·      Observe that Jesus first "ties up" or "binds" the strong man before he "plunders" his house. As Page notes, "the analogy of tying up / overpowering the strong man naturally suggests that the exorcisms were preceded by a decisive victory over Satan. A number of scholars have found just such a victory in the temptation of Jesus in the desert. This first encounter that Jesus had with Satan came at a critical juncture in Jesus' life (after his messianic investiture at his baptism and prior to his public ministry), and Jesus emerged from the contest as the victor. Others, finding this connection to be overly subtle, suggest that the exorcisms themselves constitute the occasion of Satan's defeat" (106-07). An allusion to the temptation is probably in view. What is important is that because of Christ's victory in the desert temptation Satan cannot hinder Jesus from bringing the blessings of the kingdom (deliverance, freedom, forgiveness) to those formerly under his power.

·      If in fact the "binding" (v. 29) of the devil is a direct reference to the victory Jesus achieved during his temptation in the desert, what impact does this have on the contemporary approach to spiritual warfare in which believers "bind" Satan? Is it not the case that he is already bound and that our task is to engage in the "plundering" of his house?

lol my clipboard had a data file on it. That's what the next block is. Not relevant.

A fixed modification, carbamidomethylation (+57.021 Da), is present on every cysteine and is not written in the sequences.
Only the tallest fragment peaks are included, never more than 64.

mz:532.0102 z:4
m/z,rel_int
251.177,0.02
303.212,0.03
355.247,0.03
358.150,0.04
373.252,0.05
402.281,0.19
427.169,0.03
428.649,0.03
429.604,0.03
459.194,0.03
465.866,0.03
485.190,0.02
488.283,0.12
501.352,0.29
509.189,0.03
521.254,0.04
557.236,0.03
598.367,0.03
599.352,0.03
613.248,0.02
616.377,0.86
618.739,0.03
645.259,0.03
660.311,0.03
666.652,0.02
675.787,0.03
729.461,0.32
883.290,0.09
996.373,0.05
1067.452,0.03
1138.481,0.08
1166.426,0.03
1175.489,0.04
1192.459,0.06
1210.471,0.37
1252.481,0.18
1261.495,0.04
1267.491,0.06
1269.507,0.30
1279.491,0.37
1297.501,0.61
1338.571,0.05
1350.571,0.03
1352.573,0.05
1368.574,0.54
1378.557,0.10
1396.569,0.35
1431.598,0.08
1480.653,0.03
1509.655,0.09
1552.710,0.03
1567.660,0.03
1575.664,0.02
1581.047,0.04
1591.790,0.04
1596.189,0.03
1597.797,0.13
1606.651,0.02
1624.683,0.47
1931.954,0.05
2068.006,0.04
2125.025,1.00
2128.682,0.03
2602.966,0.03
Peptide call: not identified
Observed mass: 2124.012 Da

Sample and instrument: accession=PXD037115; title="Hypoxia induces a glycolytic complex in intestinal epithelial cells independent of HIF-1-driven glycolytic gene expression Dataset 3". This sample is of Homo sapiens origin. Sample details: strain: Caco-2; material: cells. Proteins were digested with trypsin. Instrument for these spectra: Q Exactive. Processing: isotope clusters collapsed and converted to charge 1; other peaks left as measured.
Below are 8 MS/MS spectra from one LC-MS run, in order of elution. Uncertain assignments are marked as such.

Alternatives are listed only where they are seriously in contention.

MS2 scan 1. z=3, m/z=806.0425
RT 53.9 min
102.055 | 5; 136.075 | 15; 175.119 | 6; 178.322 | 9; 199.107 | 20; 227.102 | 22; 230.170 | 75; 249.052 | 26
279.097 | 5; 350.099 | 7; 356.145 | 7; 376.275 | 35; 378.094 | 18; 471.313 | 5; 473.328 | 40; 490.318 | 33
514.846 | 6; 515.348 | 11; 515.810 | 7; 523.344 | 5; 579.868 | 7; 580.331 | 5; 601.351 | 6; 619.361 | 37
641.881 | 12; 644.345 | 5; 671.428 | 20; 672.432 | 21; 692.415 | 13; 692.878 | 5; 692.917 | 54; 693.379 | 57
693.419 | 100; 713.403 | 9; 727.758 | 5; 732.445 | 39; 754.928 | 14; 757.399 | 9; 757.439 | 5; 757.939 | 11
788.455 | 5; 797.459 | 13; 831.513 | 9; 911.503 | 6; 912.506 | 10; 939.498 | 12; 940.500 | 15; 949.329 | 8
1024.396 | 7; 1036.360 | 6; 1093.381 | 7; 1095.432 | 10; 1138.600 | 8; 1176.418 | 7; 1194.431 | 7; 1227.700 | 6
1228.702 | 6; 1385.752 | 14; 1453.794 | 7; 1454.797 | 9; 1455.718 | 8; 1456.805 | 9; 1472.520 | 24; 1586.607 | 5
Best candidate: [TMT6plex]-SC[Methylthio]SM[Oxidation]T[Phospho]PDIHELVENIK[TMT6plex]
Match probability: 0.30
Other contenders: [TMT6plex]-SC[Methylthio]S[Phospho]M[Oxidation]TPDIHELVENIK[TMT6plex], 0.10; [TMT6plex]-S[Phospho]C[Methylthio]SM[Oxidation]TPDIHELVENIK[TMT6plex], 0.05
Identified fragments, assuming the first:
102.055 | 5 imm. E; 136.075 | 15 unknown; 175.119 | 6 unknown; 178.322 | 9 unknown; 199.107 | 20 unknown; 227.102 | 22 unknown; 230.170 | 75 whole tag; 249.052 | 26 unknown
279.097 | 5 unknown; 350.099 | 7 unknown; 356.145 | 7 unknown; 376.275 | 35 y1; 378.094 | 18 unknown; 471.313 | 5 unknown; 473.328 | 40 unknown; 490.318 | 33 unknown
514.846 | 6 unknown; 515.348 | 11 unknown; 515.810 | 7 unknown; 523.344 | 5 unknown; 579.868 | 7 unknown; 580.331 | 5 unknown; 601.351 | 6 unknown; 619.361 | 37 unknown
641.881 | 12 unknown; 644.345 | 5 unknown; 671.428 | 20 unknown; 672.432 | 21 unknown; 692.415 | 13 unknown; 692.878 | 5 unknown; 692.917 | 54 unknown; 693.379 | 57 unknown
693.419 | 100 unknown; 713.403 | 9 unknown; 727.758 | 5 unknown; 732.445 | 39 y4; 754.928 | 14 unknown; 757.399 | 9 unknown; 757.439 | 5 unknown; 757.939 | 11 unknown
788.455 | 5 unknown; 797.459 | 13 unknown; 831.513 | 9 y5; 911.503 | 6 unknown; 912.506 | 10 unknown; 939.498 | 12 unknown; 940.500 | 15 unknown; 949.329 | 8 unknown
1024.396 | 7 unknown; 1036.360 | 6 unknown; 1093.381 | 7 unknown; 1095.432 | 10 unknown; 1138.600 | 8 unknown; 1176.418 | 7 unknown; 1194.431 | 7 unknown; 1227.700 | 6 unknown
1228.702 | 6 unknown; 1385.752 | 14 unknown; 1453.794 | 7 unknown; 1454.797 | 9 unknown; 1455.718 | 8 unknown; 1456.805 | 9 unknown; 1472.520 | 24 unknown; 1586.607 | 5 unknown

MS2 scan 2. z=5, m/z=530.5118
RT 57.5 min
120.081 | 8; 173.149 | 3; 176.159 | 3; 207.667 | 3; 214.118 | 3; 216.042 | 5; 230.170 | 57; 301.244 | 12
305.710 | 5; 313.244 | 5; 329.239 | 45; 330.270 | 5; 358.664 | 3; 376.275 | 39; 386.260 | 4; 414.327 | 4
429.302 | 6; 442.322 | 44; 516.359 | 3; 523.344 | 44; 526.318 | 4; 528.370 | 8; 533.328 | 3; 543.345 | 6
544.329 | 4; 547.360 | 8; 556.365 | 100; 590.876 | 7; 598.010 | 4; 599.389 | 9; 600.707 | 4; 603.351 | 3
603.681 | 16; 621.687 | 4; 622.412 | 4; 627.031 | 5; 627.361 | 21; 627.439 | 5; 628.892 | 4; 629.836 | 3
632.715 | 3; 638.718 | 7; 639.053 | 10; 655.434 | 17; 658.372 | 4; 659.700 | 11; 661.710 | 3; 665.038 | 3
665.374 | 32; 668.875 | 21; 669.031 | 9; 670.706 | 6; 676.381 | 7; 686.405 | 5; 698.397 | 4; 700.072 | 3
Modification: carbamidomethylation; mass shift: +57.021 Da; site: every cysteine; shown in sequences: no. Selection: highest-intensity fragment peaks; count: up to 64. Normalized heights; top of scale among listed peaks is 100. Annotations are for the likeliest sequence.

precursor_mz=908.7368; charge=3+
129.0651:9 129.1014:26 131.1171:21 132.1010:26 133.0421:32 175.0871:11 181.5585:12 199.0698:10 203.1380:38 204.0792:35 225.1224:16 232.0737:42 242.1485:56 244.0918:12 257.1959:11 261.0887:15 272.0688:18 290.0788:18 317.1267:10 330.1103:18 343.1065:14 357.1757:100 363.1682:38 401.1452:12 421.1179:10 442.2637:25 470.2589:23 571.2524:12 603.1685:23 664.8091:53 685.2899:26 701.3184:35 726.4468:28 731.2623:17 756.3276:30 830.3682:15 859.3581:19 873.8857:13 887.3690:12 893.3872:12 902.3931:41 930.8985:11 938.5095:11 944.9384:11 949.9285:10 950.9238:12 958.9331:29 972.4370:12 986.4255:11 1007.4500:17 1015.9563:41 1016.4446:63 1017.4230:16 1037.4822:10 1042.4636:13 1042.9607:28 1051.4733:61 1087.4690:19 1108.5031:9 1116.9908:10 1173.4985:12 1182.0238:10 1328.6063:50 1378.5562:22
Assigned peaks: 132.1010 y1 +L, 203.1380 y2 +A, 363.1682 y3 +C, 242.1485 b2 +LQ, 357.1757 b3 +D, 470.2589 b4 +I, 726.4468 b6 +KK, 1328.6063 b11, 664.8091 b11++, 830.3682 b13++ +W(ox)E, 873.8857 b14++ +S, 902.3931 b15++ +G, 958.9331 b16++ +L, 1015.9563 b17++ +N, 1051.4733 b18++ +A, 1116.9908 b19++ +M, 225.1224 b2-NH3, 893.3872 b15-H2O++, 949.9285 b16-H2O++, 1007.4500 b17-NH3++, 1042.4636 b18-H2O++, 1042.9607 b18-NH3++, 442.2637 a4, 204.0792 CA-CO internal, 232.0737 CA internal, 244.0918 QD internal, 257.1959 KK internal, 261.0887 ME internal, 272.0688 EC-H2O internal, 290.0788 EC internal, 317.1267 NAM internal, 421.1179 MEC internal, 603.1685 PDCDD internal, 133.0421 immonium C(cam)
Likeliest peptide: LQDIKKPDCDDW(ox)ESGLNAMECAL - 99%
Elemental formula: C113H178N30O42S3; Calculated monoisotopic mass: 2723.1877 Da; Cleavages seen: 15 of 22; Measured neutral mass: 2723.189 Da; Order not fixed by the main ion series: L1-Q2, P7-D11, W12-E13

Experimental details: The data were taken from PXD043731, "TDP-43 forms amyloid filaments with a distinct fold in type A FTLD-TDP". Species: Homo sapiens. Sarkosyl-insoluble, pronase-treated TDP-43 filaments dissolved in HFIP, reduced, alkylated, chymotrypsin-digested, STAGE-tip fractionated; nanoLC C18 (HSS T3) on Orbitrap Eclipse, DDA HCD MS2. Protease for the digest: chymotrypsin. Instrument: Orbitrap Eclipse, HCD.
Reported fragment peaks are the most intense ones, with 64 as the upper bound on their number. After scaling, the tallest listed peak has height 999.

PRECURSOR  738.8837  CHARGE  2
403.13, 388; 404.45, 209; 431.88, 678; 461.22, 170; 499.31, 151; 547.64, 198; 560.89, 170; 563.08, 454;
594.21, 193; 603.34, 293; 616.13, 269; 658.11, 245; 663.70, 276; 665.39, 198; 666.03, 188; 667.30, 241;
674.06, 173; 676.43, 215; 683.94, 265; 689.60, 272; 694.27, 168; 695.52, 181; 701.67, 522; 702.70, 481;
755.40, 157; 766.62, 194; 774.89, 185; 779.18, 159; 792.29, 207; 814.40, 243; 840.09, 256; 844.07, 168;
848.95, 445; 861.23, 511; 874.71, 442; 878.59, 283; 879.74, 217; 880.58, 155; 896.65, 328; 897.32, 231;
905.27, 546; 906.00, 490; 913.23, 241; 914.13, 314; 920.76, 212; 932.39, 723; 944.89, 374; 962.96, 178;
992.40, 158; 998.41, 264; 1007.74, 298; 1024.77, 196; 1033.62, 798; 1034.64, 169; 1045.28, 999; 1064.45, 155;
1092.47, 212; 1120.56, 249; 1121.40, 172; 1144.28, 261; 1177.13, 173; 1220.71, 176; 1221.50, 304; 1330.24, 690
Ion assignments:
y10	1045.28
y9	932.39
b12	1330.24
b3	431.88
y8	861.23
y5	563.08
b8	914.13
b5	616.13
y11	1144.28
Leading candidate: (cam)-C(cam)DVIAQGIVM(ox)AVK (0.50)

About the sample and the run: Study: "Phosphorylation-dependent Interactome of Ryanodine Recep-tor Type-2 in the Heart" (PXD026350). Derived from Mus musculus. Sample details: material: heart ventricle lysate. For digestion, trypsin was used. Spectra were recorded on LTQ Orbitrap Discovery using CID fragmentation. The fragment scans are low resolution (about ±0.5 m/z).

·      Note also that although Jesus "bound" Satan, the latter is still active. In other words, to "bind" the devil is not so absolute as to restrict all his activity. As is clear from Mt. 16 and elsewhere, Satan, though in some sense" bound," continues to operate.

2.         His Death

a.         The principal goal of Satan is to thwart the principal goal of God. God's principal goal is to glorify himself. Insofar as the cross of Christ glorified God, it defeated Satan. How did the cross glorify the Father?

We must remember that sin belittles God's glory. This has special relevance in the centuries preceding the cross during which God "passed over" sin, giving the appearance that His glory was of little worth. See esp. Rom. 3:23-26; John 12:27-28 (Jn. 13:31; 17:1-4). Piper explains:

"Therefore, all his pain and shame and humiliation and dishonor served to magnify the Father's glory, because they showed how infinitely valuable God's glory is, that such a loss should be suffered to demonstrate its worth. When we look at the wracking pain and death of the perfectly innocent and infinitely worthy Son of God on the cross, and hear that he endured it all so that the glory of his Father, desecrated by sinners, might be restored, then we know that God has not denied the value of his own glory; he has not been untrue to himself; he has not ceased to uphold his honor and display his glory; he is just --- and the justifier of the ungodly" (Pleasures of God, 169).

In other words, "the depth of the Son's suffering was the measure of his love for the Father's glory" (176). Thus, when Jesus died as God's judgment against sin, against that which belittles God's glory, Satan's principal goal was thwarted. Satan had come to vitiate God's glory. Jesus has come to vindicate it.